On several occasions after one of my devotionals has been published, people have let me know, "I knew it was one of yours as soon as I started to read it." This was mostly because of something that I had written about my experiences at the local Long Term Care Centre. For about 20 years, I have been the pastoral care volunteer at the home, and during that time, I have led 348 Bible studies. We did series on biblical subjects like the Psalms, Jesus' parables, and the spreading of the gospel as we find it in the Book of Acts, just to mention a few. We also did theme subjects during the periods leading up to Christmas and Easter. There were usually about 15 to 20 residents in attendance. During those years, I have seen many people come and go. Some I came to know really well; others not so much. Usually, I really looked forward to going every other Friday. I learned a lot from some of the residents, probably more than they did from me, and the research and preparation for these times together was a great joy.
But lately, I started to find it difficult to get enthused and inspired, and I agonized over my feelings. It was such a change from the way that I had always looked forward to these activities. I began to wonder whether I should quit or try to carry on. The residents are so much older than the ones who were there 20 years ago, and I have found it more and more difficult to have a discussion, rather than just me talking. One night in November, I prayed about it and then fell asleep. Early in the morning, I woke up and knew the answer:
Ecclesiastes 3:1 – To everything there is a season, a time for every purpose under heaven. (NKJV)
Early in December, we were to have our last Bible study together, but because of illness, the home was closed. We did not have a final session, but Greta and I went there on Christmas morning for a worship service, as we have done for many years. I will also continue to do the periodic memorial services for residents who have passed away during the preceding period.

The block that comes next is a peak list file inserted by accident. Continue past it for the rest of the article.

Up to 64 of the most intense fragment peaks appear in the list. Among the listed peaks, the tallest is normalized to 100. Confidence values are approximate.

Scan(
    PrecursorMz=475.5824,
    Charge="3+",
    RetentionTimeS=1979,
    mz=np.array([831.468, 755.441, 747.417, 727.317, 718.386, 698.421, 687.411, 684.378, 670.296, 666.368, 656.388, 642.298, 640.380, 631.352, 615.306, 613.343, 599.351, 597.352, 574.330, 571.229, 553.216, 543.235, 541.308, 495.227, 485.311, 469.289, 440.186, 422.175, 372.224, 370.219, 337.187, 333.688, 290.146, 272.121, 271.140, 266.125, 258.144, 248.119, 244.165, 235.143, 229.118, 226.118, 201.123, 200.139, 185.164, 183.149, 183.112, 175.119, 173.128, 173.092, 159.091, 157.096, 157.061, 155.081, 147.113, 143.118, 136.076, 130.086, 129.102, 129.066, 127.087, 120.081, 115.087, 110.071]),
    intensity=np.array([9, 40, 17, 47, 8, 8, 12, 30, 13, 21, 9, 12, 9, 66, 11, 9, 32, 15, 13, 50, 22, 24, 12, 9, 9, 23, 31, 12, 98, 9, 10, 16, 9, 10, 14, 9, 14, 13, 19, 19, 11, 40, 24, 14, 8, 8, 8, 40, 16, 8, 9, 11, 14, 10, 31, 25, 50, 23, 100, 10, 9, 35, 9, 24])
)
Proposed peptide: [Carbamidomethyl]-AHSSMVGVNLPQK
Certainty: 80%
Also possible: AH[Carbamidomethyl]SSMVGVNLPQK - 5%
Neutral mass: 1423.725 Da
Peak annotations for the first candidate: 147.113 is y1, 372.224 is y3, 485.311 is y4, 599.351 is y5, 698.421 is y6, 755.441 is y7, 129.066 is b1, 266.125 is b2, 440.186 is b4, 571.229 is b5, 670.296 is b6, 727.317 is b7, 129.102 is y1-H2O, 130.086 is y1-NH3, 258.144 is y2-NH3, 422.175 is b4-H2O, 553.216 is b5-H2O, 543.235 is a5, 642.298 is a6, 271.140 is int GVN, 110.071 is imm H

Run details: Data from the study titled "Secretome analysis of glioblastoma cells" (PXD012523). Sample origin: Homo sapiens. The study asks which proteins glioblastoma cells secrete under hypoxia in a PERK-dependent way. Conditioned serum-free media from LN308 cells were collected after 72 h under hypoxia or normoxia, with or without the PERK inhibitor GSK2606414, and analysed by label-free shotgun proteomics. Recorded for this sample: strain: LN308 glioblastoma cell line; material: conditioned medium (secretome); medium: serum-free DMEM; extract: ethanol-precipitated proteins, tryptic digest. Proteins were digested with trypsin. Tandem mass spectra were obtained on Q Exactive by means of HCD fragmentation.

All through the years of our Bible discussions, in different ways, we talked about how the Lord is always with us. The people in my Bible class could relate to that in a real way. So many of them were struggling with their day-to-day problems — physically as well as mentally — and the words of the Bible gave them the assurance that God was with them. As one lady told me quite often, "If it weren't for God, I would not be able to carry on."
I am sad, but also relieved, that this period in my life has come to an end, but I am sure that the Lord will guide me on another path to do His work.
I'm also sure that these are the attitudes that we all should take when life throws us curve balls that indicate the end of an era: the Lord is always with us, and He will guide us on another path to do His work.
Prayer: Our Father in heaven, we thank You that You have given us the ability and opportunity to serve Your people, even if it is only to pray for them. We pray that as we become unable to carry on, You will show us other ways to do Your work. We ask it in Jesus' name. Amen.
Listen to this devotional
Listen while you read: "Children Of The Heavenly King" (Lyrics)